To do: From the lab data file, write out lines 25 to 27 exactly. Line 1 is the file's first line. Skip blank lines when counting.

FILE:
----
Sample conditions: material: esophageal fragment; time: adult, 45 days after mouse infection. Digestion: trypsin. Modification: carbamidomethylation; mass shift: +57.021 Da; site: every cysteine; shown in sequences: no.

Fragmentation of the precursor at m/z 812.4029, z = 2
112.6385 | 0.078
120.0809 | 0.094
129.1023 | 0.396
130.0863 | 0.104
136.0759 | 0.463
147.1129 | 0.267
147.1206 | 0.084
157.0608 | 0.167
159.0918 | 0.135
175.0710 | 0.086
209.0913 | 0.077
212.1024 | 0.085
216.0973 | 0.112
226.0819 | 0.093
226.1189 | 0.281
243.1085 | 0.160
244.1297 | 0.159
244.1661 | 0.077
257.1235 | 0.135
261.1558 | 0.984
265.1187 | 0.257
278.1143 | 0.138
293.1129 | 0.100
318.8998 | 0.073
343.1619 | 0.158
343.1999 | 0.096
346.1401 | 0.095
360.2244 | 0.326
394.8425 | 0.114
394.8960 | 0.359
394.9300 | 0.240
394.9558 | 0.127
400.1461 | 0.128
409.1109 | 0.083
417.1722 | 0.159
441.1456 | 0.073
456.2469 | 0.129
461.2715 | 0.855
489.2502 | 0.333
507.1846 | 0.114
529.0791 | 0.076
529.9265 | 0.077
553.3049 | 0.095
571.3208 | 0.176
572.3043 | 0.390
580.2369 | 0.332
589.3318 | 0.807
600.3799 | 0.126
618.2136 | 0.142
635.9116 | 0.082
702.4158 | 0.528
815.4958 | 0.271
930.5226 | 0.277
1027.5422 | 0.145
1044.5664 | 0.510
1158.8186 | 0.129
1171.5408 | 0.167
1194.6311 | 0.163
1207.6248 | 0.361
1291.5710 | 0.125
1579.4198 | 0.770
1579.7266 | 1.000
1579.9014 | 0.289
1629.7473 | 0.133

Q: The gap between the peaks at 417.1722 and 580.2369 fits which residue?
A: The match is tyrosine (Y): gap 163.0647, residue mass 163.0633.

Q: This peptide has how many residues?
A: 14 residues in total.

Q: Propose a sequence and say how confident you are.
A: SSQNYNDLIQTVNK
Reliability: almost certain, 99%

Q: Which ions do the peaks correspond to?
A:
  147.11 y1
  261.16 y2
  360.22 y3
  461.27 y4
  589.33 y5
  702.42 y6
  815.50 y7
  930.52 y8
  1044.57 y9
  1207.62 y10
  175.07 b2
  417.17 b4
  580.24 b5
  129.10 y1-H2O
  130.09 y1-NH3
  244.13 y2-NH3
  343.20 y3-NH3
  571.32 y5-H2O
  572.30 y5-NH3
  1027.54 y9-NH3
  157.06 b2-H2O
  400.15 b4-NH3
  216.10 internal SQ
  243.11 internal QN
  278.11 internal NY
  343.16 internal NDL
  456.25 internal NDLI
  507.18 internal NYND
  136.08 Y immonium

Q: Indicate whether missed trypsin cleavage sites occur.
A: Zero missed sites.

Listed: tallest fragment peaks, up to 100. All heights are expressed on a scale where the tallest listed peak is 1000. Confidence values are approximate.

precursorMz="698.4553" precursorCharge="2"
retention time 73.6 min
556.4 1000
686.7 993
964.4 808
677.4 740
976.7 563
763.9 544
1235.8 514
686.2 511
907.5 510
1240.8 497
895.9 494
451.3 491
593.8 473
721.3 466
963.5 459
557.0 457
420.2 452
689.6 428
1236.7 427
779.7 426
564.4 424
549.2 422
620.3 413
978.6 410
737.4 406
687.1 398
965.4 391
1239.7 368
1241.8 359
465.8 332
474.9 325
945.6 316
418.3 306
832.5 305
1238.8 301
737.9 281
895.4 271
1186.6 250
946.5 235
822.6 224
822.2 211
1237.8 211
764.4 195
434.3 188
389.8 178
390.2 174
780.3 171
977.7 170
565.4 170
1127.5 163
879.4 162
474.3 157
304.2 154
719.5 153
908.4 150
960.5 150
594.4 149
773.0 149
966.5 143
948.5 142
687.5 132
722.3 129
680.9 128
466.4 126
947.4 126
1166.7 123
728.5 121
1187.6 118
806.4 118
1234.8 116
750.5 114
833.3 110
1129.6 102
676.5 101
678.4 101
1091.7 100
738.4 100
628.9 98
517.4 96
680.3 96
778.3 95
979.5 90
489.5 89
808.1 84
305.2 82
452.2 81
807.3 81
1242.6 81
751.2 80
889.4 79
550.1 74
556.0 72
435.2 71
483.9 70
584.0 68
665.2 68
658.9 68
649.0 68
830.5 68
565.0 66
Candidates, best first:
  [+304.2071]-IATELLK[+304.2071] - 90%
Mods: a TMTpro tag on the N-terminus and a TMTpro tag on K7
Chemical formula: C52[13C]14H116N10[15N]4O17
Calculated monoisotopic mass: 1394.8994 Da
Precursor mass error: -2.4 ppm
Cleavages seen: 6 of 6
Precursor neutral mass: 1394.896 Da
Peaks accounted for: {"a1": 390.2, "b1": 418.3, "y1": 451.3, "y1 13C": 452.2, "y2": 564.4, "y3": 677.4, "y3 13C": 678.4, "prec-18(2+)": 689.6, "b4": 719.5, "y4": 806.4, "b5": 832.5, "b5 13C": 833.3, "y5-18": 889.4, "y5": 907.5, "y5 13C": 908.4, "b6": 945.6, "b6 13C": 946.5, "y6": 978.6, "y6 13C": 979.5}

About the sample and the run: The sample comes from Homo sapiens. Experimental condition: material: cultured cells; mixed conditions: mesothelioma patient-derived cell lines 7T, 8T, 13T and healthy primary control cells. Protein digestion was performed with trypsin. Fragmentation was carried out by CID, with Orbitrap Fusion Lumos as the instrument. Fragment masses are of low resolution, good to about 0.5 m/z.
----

293.1129 | 0.100
318.8998 | 0.073
343.1619 | 0.158